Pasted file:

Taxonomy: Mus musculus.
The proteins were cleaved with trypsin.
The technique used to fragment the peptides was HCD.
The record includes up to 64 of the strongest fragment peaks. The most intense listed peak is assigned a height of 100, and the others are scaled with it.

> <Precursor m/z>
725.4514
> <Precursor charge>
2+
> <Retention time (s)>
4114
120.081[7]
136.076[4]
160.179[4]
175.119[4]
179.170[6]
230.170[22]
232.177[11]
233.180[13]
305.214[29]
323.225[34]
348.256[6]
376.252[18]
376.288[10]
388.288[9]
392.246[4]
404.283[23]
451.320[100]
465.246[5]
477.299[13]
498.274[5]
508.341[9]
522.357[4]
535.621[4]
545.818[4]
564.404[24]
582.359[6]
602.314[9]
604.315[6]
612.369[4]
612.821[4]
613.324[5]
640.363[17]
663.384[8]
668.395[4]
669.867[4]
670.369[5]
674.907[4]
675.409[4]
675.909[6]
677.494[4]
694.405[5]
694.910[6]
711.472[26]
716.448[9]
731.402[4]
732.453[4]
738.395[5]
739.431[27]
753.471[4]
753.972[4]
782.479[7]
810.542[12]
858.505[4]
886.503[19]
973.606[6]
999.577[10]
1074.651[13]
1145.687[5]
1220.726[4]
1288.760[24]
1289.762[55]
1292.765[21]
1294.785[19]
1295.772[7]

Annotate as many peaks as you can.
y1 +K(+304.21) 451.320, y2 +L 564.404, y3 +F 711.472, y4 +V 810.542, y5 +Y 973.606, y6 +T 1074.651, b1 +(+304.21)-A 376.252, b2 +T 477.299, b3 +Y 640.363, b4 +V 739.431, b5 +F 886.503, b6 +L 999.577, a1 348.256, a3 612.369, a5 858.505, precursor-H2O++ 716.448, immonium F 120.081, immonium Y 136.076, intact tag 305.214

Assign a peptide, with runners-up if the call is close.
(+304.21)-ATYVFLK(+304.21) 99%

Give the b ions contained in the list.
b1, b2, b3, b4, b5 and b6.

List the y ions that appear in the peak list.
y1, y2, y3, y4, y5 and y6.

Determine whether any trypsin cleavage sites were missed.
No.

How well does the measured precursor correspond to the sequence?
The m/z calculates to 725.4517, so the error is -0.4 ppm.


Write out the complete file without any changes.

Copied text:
Taxonomy: Mus musculus.
The proteins were cleaved with trypsin.
The technique used to fragment the peptides was HCD.
The record includes up to 64 of the strongest fragment peaks. The most intense listed peak is assigned a height of 100, and the others are scaled with it.

> <Precursor m/z>
725.4514
> <Precursor charge>
2+
> <Retention time (s)>
4114
120.081[7]
136.076[4]
160.179[4]
175.119[4]
179.170[6]
230.170[22]
232.177[11]
233.180[13]
305.214[29]
323.225[34]
348.256[6]
376.252[18]
376.288[10]
388.288[9]
392.246[4]
404.283[23]
451.320[100]
465.246[5]
477.299[13]
498.274[5]
508.341[9]
522.357[4]
535.621[4]
545.818[4]
564.404[24]
582.359[6]
602.314[9]
604.315[6]
612.369[4]
612.821[4]
613.324[5]
640.363[17]
663.384[8]
668.395[4]
669.867[4]
670.369[5]
674.907[4]
675.409[4]
675.909[6]
677.494[4]
694.405[5]
694.910[6]
711.472[26]
716.448[9]
731.402[4]
732.453[4]
738.395[5]
739.431[27]
753.471[4]
753.972[4]
782.479[7]
810.542[12]
858.505[4]
886.503[19]
973.606[6]
999.577[10]
1074.651[13]
1145.687[5]
1220.726[4]
1288.760[24]
1289.762[55]
1292.765[21]
1294.785[19]
1295.772[7]

Annotate as many peaks as you can.
y1 +K(+304.21) 451.320, y2 +L 564.404, y3 +F 711.472, y4 +V 810.542, y5 +Y 973.606, y6 +T 1074.651, b1 +(+304.21)-A 376.252, b2 +T 477.299, b3 +Y 640.363, b4 +V 739.431, b5 +F 886.503, b6 +L 999.577, a1 348.256, a3 612.369, a5 858.505, precursor-H2O++ 716.448, immonium F 120.081, immonium Y 136.076, intact tag 305.214

Assign a peptide, with runners-up if the call is close.
(+304.21)-ATYVFLK(+304.21) 99%

Give the b ions contained in the list.
b1, b2, b3, b4, b5 and b6.

List the y ions that appear in the peak list.
y1, y2, y3, y4, y5 and y6.

Determine whether any trypsin cleavage sites were missed.
No.

How well does the measured precursor correspond to the sequence?
The m/z calculates to 725.4517, so the error is -0.4 ppm.